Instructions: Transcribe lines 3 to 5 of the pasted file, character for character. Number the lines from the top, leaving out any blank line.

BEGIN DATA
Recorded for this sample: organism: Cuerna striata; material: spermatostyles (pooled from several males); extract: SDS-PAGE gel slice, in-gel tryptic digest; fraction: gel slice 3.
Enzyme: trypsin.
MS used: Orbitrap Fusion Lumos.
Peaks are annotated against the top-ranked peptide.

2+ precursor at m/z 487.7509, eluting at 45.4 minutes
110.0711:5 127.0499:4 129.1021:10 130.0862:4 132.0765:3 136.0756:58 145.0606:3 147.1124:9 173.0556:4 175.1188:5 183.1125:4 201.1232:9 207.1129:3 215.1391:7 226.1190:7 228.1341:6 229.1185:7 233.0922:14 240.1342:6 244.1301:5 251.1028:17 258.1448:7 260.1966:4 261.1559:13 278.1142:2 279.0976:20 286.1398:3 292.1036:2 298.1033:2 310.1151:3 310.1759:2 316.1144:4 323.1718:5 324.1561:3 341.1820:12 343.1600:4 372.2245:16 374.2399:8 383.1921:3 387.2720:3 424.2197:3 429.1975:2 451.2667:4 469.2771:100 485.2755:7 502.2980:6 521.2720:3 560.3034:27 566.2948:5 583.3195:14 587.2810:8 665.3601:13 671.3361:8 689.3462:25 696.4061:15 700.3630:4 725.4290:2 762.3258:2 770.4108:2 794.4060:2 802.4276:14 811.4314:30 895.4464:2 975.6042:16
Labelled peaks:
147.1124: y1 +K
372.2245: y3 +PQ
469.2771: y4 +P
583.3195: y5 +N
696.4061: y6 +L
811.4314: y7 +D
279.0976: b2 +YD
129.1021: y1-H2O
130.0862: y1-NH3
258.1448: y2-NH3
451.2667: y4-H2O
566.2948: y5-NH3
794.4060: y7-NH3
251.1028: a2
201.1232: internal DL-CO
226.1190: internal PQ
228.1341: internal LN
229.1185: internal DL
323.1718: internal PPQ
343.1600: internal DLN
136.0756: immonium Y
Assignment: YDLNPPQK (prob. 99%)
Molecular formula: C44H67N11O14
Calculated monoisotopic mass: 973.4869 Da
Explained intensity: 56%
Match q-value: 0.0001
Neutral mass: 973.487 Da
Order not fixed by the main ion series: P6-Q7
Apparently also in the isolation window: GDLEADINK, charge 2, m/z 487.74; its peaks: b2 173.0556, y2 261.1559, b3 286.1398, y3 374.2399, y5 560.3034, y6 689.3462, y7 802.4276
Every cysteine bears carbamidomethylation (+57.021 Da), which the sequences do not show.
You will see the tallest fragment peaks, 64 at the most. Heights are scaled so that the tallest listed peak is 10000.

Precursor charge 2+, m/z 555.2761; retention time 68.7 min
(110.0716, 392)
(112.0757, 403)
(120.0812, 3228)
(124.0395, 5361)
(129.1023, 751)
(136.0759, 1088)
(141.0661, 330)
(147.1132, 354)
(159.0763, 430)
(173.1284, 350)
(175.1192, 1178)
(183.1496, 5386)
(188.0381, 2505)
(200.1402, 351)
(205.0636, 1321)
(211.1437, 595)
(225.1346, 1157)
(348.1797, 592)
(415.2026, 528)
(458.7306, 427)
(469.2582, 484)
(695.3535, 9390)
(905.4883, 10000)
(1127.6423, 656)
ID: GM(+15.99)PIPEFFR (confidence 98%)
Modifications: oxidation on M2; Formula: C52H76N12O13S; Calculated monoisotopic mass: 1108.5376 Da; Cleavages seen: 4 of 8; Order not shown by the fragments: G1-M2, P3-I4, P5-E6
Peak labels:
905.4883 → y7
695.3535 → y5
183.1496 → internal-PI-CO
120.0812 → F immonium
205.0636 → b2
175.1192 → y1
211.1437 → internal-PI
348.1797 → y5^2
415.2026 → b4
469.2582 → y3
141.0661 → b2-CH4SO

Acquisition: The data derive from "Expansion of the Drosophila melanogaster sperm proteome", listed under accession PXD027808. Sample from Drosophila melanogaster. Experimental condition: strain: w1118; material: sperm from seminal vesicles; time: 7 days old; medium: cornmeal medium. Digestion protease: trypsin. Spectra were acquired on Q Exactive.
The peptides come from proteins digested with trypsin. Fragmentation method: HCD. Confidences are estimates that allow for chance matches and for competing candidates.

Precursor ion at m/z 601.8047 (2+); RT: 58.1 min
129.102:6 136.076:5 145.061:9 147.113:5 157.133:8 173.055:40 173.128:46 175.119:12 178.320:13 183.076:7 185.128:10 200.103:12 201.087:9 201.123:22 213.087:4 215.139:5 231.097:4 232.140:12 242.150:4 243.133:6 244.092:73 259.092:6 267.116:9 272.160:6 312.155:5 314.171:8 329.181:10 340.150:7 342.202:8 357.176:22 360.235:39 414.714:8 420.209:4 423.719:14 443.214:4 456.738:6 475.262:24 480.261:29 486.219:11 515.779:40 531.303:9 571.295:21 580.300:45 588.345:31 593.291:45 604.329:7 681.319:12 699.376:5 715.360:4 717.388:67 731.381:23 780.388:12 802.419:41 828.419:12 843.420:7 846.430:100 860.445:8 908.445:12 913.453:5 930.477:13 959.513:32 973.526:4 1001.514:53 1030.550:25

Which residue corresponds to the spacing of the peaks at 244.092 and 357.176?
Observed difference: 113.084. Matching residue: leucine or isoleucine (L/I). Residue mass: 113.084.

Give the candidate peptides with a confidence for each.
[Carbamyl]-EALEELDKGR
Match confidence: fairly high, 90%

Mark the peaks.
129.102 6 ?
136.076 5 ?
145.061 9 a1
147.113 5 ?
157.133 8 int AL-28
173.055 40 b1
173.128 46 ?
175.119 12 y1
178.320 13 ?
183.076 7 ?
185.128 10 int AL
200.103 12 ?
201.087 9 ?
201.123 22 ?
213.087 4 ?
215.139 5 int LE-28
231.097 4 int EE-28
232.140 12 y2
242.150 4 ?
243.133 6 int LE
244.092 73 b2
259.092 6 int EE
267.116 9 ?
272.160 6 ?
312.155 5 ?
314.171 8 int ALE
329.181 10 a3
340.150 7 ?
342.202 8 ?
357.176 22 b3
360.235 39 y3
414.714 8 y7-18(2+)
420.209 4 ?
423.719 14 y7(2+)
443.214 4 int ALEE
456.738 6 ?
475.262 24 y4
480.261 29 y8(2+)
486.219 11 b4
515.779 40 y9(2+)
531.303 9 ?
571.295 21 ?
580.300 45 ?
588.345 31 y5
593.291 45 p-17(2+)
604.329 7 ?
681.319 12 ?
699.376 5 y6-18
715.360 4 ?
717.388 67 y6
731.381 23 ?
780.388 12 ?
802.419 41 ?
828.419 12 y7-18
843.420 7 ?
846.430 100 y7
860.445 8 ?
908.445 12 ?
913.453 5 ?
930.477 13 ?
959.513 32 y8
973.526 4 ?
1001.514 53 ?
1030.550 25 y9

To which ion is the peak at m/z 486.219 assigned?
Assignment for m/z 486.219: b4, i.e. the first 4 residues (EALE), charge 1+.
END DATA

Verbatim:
MS used: Orbitrap Fusion Lumos.
Peaks are annotated against the top-ranked peptide.

2+ precursor at m/z 487.7509, eluting at 45.4 minutes